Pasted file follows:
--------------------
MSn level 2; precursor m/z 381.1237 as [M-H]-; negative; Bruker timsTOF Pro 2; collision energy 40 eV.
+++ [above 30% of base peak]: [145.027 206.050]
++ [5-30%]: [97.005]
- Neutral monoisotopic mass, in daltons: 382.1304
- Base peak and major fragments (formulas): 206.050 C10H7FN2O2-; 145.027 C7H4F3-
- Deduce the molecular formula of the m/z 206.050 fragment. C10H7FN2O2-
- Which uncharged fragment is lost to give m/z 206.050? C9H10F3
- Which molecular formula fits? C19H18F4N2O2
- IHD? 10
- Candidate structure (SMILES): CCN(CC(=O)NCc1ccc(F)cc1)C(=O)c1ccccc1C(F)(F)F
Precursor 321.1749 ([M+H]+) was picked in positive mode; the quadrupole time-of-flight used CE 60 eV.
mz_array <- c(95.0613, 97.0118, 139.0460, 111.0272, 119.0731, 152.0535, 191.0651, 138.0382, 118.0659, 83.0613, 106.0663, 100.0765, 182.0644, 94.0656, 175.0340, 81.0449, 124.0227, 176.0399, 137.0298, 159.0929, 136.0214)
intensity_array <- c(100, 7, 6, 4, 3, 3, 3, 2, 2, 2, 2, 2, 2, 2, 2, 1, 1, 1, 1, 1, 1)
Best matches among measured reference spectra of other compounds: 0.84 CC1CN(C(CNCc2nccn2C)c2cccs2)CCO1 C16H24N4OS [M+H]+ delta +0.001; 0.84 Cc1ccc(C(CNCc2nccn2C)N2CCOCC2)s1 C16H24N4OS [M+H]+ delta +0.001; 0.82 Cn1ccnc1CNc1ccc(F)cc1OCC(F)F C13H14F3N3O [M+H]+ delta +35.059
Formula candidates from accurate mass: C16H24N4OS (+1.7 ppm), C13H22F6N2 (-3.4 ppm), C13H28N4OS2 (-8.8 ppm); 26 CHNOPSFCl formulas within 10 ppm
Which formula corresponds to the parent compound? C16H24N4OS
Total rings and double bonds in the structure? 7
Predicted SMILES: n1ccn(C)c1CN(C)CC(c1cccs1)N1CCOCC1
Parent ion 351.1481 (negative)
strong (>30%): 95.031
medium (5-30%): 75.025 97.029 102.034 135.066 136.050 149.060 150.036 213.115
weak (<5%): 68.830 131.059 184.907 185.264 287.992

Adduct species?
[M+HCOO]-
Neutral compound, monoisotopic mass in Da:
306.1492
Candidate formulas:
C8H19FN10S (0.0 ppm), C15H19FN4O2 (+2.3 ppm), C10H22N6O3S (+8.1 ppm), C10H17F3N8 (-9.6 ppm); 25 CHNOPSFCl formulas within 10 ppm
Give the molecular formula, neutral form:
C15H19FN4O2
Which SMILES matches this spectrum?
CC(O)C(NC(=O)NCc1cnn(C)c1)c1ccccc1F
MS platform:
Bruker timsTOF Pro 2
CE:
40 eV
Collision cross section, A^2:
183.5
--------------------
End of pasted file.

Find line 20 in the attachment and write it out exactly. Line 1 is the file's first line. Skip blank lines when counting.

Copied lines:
strong (>30%): 95.031